Why Canadian Gamblers should avoid US Casinos

Forget Las Vegas, Canada casinos don’t tax gambling winnings.

Tax Gambling WinningsWe Canadians love to travel as much as anyone. Taking a vacation south of the 49th parallel isn’t uncommon. When the winter weather sets in, a warm destination like Las Vegas may sound tempting, but don’t do it!

There’s one very good reason why Canadians should never gamble at US casinos. If you win a sizable amount of cash, you’ll be taxed for it. So if you plan to do any form of wagering, stay home. Otherwise, plan a different vacation that doesn’t involve gambling.

Canada Casinos Don’t Tax Gambling Winnings

Being a native of Canada, it’s hard to imagine having your gambling winnings taxed by the government. It’s never happened here, and that isn’t likely to change in the future. Canada, like most countries on the planet, allows gamblers to keep all of their winnings.

The only time a Canadian might have their winnings taxed is if they earn a living from gambling. A professional poker player, for example, is obligated to claim their profits from poker on their tax forms. So long as those profits are high enough to be considered a full-time job, it’s taxable. Of course, that means all losses and relative expenses are eligible as deductions, too.

US Casinos Tax Winnings, Even for Canadians

In the US, all winners are taxed, so long as the amount won is high enough. It doesn’t take much, either. If a lottery tickets pays $600 or more, it’s taxable. If a slot machine delivers a prize of $1,200+, it’s taxable. Even if you win a new car in a casino promotion, the government requires the winner to pay the taxes on the value of the car before they can collect the prize.

As ridiculous as it sounds, that’s how things work in America. The land of the free. The home of the brave. The government of unremitting taxation. You don’t even have to be a US citizen to be subject to taxation of gambling winnings.

For Americans, the rate at which winnings are taxed varies from one state to the next. The federal government automatically shaves 25% off the top. State governments will then collect anywhere from 3% to 5%. If you happen to be visiting a US casino from abroad, however, you’re instantly charged the highest possible combined rate of 30%.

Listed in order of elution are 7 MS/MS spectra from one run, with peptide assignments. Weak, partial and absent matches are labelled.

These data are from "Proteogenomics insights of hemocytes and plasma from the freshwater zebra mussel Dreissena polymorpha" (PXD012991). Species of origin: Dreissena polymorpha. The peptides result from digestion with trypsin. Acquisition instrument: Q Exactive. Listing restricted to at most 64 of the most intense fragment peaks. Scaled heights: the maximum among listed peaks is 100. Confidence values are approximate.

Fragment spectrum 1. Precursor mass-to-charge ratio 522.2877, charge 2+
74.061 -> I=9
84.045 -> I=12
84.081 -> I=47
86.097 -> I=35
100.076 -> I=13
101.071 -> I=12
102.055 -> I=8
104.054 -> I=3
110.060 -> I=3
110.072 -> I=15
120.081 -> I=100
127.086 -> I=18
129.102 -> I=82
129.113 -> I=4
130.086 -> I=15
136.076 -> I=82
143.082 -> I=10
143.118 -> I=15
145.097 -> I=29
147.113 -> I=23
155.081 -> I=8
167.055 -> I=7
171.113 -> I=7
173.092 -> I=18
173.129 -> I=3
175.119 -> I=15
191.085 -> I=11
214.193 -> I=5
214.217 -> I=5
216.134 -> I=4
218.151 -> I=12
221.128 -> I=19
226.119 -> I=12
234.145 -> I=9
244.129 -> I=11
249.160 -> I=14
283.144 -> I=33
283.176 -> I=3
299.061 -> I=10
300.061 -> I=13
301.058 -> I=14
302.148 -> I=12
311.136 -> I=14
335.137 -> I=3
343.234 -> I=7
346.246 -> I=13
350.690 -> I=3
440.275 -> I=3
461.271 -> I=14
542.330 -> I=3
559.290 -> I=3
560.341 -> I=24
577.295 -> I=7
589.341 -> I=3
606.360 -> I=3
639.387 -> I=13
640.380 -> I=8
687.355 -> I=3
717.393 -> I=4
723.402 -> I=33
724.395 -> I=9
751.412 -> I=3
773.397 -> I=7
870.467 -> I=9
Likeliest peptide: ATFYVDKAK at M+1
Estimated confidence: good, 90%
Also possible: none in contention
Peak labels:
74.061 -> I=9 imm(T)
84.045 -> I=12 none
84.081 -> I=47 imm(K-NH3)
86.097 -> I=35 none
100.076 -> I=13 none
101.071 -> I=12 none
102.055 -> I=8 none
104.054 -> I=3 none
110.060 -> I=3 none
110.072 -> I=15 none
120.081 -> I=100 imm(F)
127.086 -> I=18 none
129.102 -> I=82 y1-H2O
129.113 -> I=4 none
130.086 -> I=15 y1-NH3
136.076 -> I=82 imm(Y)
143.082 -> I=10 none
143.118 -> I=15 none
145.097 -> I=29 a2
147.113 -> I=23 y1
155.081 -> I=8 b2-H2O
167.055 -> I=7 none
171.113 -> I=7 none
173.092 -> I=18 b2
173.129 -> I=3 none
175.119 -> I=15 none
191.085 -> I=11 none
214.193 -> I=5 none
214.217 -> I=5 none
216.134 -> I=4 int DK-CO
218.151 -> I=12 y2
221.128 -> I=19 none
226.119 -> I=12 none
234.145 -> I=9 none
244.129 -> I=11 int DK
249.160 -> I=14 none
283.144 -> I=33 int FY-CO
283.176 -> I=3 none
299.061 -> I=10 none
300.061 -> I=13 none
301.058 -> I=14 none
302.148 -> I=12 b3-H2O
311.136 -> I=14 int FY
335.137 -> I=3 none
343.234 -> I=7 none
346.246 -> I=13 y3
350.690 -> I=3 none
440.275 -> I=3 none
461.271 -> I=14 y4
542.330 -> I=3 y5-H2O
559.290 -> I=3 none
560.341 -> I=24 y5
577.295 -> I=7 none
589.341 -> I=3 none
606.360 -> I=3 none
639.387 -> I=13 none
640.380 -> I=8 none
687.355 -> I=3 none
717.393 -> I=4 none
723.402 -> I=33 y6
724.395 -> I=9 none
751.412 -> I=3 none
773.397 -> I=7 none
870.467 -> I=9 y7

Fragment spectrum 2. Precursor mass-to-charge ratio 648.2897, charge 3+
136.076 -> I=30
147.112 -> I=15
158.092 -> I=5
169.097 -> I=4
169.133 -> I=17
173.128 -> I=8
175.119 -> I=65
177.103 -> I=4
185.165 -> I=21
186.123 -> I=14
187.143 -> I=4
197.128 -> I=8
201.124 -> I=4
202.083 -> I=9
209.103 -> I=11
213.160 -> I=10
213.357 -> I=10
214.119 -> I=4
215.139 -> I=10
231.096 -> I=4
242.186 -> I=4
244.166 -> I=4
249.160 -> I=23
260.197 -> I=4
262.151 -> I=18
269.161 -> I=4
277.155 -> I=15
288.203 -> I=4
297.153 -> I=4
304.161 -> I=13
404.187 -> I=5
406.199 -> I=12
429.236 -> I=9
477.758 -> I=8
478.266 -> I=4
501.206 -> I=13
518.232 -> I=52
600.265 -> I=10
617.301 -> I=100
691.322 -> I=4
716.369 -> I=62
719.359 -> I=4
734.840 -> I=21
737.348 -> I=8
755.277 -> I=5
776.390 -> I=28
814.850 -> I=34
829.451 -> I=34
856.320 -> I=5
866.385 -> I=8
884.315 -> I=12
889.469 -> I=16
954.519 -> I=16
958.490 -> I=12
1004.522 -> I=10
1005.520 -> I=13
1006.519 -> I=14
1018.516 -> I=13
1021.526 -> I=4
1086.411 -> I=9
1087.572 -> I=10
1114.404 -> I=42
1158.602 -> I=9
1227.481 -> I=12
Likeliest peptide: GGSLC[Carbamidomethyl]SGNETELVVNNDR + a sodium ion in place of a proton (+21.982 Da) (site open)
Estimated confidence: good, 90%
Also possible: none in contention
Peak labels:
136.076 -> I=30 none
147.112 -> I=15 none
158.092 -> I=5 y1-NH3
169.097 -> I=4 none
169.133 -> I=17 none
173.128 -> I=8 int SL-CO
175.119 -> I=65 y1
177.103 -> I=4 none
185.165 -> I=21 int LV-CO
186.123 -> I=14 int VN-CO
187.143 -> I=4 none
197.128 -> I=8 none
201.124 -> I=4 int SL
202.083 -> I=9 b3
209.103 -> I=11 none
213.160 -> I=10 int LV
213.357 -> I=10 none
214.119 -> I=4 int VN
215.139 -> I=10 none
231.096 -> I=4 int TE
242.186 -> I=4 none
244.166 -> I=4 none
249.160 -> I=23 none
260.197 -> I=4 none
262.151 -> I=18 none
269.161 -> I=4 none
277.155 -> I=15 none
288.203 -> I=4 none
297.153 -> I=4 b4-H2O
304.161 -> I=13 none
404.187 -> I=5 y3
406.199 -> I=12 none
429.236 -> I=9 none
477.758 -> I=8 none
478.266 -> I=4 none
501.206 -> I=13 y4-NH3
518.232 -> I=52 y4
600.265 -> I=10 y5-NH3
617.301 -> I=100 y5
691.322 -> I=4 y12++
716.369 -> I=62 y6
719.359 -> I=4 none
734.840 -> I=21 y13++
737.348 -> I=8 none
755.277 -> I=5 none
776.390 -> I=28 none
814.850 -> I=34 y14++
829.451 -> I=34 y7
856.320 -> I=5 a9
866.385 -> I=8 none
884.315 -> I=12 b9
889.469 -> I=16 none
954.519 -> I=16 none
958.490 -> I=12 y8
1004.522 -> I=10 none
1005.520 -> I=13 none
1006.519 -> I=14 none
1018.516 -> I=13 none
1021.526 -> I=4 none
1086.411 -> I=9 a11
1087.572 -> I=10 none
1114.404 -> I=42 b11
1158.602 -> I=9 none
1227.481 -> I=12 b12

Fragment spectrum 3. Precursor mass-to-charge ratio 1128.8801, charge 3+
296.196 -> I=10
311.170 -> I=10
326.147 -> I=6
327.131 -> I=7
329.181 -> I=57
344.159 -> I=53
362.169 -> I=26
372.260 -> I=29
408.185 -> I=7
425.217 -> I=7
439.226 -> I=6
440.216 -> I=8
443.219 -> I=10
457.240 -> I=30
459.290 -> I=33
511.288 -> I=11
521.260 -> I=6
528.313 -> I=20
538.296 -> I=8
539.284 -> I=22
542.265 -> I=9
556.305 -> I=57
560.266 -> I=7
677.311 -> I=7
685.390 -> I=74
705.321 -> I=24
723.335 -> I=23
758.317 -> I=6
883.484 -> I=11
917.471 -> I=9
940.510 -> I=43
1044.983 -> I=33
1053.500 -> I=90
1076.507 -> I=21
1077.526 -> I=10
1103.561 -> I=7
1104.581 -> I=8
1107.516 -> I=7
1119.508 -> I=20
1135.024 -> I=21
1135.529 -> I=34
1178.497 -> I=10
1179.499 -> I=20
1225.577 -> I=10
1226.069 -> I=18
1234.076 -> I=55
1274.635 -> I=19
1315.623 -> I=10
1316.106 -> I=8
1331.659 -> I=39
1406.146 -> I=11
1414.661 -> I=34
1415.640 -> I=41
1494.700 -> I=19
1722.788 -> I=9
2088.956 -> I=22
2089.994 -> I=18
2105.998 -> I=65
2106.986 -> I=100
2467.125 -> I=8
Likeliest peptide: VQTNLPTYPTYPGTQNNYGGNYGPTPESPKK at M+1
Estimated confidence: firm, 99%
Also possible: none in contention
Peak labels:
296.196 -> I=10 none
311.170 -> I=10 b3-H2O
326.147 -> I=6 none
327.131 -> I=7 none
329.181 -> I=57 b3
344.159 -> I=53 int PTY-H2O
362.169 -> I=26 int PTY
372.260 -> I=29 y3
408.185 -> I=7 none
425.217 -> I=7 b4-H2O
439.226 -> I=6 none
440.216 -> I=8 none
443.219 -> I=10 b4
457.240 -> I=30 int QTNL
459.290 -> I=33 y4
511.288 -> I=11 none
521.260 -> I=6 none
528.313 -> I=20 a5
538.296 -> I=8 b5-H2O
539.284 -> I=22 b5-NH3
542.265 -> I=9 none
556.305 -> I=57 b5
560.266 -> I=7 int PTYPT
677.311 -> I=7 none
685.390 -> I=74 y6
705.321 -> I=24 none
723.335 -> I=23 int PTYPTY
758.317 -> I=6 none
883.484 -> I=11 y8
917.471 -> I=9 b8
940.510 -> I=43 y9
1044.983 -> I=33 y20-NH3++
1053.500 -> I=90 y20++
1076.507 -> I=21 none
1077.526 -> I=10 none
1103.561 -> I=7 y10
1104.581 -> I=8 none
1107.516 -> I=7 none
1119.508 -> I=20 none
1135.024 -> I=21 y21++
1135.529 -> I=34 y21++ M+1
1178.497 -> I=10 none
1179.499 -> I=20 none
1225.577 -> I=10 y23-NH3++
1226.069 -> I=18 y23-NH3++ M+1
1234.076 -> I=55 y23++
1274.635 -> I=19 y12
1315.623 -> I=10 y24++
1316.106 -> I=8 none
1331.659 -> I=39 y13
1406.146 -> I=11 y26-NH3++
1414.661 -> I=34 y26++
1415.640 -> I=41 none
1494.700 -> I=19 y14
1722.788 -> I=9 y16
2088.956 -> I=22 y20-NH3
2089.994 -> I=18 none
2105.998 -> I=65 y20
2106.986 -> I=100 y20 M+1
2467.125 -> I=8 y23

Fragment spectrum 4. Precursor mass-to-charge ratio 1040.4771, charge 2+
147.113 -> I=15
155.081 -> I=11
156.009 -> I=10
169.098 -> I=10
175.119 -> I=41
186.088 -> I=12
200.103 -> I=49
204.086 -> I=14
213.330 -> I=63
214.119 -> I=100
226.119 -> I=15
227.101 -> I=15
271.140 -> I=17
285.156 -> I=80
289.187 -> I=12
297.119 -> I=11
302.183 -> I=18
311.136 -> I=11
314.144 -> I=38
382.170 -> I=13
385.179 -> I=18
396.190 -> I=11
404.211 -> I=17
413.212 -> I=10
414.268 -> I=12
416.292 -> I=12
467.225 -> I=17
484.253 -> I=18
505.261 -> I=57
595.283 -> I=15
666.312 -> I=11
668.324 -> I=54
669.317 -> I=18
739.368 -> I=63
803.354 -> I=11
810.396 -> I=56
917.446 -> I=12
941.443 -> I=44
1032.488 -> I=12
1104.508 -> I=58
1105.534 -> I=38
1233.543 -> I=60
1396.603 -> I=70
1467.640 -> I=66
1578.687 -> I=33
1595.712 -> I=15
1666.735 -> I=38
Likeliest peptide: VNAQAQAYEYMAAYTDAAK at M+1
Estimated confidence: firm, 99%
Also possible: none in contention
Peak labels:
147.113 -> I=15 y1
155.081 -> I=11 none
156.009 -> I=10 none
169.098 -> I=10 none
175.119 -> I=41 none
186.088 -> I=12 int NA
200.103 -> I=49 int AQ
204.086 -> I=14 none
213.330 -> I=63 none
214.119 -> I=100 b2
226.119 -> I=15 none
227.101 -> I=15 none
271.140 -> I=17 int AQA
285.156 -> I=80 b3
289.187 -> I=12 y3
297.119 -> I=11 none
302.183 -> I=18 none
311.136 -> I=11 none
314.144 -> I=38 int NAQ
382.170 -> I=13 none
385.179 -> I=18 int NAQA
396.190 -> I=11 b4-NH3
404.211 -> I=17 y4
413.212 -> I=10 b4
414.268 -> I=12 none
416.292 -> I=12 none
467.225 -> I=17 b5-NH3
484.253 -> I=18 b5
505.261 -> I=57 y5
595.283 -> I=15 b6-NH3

No Biggies, Just Don’t Tell Anyone…

Sure, that sounds like an easy solution. Don’t report the winnings, and you can’t be taxed for them, right? Wrong. The US government is more clever than that. They want those tax dollars, and they’re guaranteed to get them.

Instead of relying on the honesty of people, they take their cut before you even get your hands on it. Let’s say you’re spinning the reels of some slot machine in Atlantic City or Reno, and you strike a $2,000 jackpot.

The celebrations begin as a staff member comes over, confirms the win, then directs you to the cashier to collect your prize. But instead of receiving $2,000, you are given $1,400, along with a brief explanation that the other $600 belongs to the US Internal Revenue Service (IRS).

‘Thank you for playing, fill out this form, and enjoy your 70% of the payout!’

So when the new Resorts World Catskills Casino opens next month in New York, don’t even think about crossing the border to check it out. Save the fuel money. Visit Ontario’s Fallsview Casino or somewhere closer to home that won’t tax gambling winnings. If you get lucky enough to hit a substantial prize, you’ll be thankful you did!


  • Trevor Hallsey

    Passionate webmaster, devoted card game enthusiast, and proud son of the Great White North. With over a decade of iGaming experience, Trevor has launched numerous web portals to share his passion for game theory and all things Canadian gaming. With this site, he acts as a fact checker and mostly writes at the intersection of gaming and finance. He aims to offer statistical insights and unique information that you might see lacking in similar sites.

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